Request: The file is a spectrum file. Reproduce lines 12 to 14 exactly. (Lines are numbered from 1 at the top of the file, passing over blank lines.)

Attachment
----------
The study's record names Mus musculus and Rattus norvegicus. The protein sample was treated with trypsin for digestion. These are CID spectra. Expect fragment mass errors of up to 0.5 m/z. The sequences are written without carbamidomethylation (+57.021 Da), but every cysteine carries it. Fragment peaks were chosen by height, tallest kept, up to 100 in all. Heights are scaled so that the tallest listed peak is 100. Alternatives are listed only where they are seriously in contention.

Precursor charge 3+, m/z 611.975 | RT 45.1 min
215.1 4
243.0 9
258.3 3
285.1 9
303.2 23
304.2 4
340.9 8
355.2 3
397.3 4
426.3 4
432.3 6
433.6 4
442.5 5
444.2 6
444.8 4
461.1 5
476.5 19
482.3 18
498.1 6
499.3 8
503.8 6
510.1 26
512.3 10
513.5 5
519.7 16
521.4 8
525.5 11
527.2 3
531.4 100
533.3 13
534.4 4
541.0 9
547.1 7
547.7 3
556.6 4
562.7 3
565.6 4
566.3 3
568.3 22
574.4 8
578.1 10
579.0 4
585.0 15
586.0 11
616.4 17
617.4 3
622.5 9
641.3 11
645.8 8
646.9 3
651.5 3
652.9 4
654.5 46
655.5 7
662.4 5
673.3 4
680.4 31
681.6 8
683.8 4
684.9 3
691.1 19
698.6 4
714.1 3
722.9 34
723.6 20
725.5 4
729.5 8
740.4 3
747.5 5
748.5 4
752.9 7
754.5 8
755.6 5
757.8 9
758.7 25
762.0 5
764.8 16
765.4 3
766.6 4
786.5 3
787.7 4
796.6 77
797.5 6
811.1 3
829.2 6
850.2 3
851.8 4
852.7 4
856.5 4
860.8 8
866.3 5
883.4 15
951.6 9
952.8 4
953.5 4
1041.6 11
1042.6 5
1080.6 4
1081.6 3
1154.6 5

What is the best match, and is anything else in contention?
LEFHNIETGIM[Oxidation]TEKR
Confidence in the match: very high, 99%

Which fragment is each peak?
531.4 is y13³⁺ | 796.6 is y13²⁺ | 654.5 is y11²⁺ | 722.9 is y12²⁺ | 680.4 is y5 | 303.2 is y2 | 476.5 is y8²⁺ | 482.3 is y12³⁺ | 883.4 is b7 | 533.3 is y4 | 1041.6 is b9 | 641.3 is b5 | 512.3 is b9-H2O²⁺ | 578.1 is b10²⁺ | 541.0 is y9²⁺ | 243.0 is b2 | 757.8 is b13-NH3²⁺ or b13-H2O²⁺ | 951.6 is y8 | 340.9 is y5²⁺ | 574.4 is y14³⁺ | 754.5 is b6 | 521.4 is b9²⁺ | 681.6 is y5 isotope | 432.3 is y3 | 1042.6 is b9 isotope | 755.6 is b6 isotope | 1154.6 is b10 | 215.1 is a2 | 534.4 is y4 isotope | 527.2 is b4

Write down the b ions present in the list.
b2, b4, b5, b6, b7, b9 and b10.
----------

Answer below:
426.3 4
432.3 6
433.6 4